Weekends are for cooking. At least they are in my house anyway. As soon as Friday rolls around, I inwardly start planning what I intend to create in my kitchen inbetween hardcore bouts of sitting on my arse, reading blogs, drinking wine and watching crap TV. In my opinion, if Mr. Cay hasn’t shouted at me at least once because he’s found some cake batter stuck to a wall, then it isn’t a proper weekend.
The past two days have been no exception. Yesterday I made Felicity Cloake’s epic bolognese sauce, which led to me cycling to every butchers shop in the L20 area looking for chicken livers. This morning I made a batch of brown bread that Mr. Warbuton would have been proud of. And this afternoon – looking for something sweet to snack on whilst I cracked on with reading Neil Gaiman’s American Gods in the bath – I decided to whip up a batch of these Chai Snickerdoodles.
Snickerdoodle. It is, when you think about it, rather a silly name for a simple sugar cookie. It sounds more like the type of treat that would be served up in an Enid Blyton story, eaten off tiny golden plates by fairy folk. As it is, these are one of the great standards of American baking – a crunchy yet soft biscuit, punchy with cinnamon.They are the kind of things that you can easily inhale ten of in one sitting, as I have found out to my cost on many an occasion.
Here, these seemingly simple cookies have been jazzed up a bit with chai spices – ginger, cardamom, nutmeg, allspice, cinnamon, and a few cloves for good measure. They may not look like anything special when they come out of the oven, but as with so many things in life, looks can be deceptive. The end product is warm, sweet and spicy, just the thing to munch after you’ve braved the late September chill.
Chai Snickerdoodles are easy to make, and even easier to eat. They’re perfect for teatime, coffee time, or just anytime you feel like eating something coated in sugar. Which, come to think of it it, in my house, is most of the time.
CHAI SNICKERDOODLES (Makes around 20 snickerdoodles)
Recipe adapted from The Novice Chef
You will need:
For the Snickerdoodles
- 300g plain flour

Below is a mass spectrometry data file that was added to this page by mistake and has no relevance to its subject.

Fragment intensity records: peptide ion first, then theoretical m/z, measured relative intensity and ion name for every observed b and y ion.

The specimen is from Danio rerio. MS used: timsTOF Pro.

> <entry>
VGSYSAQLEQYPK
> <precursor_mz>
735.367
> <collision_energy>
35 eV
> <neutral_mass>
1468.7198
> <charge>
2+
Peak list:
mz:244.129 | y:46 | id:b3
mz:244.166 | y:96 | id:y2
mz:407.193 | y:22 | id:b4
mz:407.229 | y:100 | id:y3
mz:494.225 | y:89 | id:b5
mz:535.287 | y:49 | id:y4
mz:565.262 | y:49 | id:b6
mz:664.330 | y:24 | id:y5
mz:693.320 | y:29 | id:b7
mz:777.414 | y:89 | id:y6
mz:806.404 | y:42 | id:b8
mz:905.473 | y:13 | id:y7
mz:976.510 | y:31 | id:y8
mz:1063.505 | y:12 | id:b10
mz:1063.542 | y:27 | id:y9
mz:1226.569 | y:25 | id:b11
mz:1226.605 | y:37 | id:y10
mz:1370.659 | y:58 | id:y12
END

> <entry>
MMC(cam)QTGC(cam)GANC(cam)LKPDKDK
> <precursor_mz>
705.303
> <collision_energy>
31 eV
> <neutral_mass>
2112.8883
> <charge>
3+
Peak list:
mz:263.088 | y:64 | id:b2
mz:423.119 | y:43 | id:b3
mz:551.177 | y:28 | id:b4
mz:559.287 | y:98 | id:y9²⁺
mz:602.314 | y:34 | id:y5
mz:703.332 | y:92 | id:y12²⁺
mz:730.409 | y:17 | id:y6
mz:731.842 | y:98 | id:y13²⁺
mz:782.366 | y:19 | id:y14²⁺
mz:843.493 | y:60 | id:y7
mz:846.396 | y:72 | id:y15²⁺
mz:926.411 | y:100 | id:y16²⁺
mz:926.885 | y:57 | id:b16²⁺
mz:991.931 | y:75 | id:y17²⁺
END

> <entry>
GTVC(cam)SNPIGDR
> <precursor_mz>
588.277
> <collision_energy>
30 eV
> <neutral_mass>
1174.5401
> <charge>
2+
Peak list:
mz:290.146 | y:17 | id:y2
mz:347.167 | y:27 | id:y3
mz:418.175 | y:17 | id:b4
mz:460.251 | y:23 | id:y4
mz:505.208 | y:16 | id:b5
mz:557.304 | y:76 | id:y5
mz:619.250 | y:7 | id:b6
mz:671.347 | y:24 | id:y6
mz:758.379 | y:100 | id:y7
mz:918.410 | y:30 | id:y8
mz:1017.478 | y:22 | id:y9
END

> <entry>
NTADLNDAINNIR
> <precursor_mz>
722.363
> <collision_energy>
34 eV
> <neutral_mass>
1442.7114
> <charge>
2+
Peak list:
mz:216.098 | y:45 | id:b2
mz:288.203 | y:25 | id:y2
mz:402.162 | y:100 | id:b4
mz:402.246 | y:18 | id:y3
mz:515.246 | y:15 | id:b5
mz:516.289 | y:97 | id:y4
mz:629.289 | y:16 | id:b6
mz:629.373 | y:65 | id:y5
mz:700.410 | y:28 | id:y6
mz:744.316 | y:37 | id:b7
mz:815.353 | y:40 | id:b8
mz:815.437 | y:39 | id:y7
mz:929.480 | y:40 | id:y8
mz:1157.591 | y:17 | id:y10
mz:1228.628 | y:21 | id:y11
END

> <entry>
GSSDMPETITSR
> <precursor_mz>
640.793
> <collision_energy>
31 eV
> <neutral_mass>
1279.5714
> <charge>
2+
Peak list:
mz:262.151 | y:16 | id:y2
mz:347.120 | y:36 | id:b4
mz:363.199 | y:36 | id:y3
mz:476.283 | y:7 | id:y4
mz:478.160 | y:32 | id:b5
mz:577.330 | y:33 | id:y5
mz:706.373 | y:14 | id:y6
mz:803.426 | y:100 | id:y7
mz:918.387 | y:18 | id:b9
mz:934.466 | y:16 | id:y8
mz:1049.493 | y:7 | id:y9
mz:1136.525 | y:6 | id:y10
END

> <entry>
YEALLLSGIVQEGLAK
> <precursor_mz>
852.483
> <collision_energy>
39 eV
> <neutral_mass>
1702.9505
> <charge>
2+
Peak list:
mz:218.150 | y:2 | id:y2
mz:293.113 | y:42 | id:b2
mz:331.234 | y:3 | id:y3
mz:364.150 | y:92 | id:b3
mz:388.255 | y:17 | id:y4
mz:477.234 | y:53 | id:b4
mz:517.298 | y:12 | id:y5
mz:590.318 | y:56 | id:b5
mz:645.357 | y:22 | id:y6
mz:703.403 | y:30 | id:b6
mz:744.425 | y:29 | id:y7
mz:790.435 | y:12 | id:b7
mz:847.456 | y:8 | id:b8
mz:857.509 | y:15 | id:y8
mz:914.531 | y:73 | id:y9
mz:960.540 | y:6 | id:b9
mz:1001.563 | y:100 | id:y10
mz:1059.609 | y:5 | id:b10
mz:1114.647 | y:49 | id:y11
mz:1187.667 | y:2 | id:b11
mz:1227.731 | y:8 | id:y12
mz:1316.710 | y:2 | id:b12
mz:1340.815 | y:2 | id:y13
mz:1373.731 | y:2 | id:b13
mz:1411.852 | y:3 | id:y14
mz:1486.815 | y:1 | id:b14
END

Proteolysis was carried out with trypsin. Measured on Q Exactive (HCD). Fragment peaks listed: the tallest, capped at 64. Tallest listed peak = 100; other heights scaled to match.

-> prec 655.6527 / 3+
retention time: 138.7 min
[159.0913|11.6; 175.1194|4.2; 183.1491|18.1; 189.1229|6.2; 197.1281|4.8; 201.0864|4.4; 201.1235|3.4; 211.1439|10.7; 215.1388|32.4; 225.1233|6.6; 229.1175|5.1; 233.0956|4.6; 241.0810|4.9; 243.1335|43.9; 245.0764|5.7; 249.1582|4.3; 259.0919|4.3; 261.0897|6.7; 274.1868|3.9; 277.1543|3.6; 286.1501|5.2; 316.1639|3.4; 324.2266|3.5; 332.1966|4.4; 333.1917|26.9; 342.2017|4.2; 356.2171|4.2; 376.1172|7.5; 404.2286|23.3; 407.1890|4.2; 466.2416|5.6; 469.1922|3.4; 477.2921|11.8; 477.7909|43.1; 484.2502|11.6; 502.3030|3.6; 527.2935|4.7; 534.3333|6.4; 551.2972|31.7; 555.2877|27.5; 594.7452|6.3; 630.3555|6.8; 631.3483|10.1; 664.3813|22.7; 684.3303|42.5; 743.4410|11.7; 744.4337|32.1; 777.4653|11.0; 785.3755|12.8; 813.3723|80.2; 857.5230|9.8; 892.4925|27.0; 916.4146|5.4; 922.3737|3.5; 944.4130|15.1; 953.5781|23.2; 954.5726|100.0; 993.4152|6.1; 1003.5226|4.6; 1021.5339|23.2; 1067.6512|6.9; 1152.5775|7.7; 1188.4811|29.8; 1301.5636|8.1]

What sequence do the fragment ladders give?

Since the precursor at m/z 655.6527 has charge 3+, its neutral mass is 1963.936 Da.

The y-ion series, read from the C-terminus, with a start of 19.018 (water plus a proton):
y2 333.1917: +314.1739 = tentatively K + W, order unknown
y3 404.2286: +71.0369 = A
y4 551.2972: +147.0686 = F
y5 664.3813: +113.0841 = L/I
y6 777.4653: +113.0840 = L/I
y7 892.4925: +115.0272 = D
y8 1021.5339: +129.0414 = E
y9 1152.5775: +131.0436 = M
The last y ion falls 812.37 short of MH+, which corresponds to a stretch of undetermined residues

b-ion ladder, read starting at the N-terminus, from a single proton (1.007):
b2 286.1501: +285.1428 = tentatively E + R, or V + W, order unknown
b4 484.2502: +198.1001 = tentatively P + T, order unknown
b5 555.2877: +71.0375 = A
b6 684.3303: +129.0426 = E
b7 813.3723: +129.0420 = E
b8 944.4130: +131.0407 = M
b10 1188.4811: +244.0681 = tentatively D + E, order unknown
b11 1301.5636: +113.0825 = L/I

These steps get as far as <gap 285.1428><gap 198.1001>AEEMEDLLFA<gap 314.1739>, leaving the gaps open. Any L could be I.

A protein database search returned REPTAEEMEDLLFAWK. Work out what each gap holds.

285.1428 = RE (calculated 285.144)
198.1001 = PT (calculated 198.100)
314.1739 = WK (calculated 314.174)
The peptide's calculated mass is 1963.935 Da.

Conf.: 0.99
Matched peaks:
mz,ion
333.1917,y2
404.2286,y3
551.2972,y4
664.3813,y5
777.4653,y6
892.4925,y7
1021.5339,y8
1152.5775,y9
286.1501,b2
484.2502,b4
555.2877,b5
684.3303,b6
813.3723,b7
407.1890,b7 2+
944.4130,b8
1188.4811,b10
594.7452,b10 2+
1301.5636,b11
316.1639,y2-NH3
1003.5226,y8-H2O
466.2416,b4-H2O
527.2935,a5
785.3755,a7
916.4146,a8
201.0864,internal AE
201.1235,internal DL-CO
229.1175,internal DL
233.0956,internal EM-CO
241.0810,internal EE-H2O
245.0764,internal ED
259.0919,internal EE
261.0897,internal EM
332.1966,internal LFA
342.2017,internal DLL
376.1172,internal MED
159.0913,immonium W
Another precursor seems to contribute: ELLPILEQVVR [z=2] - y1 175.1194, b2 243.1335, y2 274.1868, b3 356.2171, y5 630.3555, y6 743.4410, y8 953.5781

- 1 teaspoon baking soda
- 2 teaspoons cream of tartar (I didn’t have any cream of tartar, so replaced this with 1 teaspoon lemon juice & 1 teaspoon vinegar)
- 1/2 teaspoon salt
- 230g unsalted butter
- 300g white sugar
- 2 medium eggs
For the Chai Sugar
- 5 tablespoons sugar
- 1 teaspoon cinnamon
- 1 teaspoon ginger
- The seeds from 3 cardamom pods
- 4 cloves
- 1/2 teaspoon allspice
- 1/2 teaspoon nutmeg
- First, make the chai sugar mix. Start by putting the seeds from the cardamom pods and the cloves in a pestle and mortar, and grinding them into a powder. Then add the cinnamon, ginger, allspice, nutmeg & sugar, and combine well.
- Mix together the flour, baking soda, cream of tartar (or lemon juice & vinegar if you don’t have any cream of tartar in your cupboards), and salt in a medium sized bowl. Set aside.
- Cream together the butter and sugar in a bowl until it turns pale and fluffy. (I used my trusty hand mixer to do this, but if you’re lucky enough to own a stand mixer, pop it in there). Now, add your eggs – one at a time.
- Combine the wet ingredients and the dry ingredients into one big bowl. Once you’ve done this, it’s time to roll out some snickerdoodles. Take tablespoons of the mix, and roll them into balls with your hands, then dunk them thoroughly into the sugar. Don’t worry if the batter seems a bit sloppy and goes everywhere, it’s supposed to be like that and the sugar will firm them up a bit. Place the balls of dough onto a well greased baking sheet until the mix is all used up.
- Bake the snickerdoodles on Gas Mark 4/200 degrees centigrade for around 15 minutes, or until they turn brown and crackly on top. Once done, take them out of the oven and leave them to rest until cooled. If you try to eat them when they’re warm, they’ll be too soft and cakey.
- Serve with coffee and a good book. Or, alternatively, you can just inhale them in your pants whilst watching Match for the Day. Whatever’s good for you. Apparently these keep for around five days, but I defy anyone not to eat an entire batch of these in the space of 24 hours.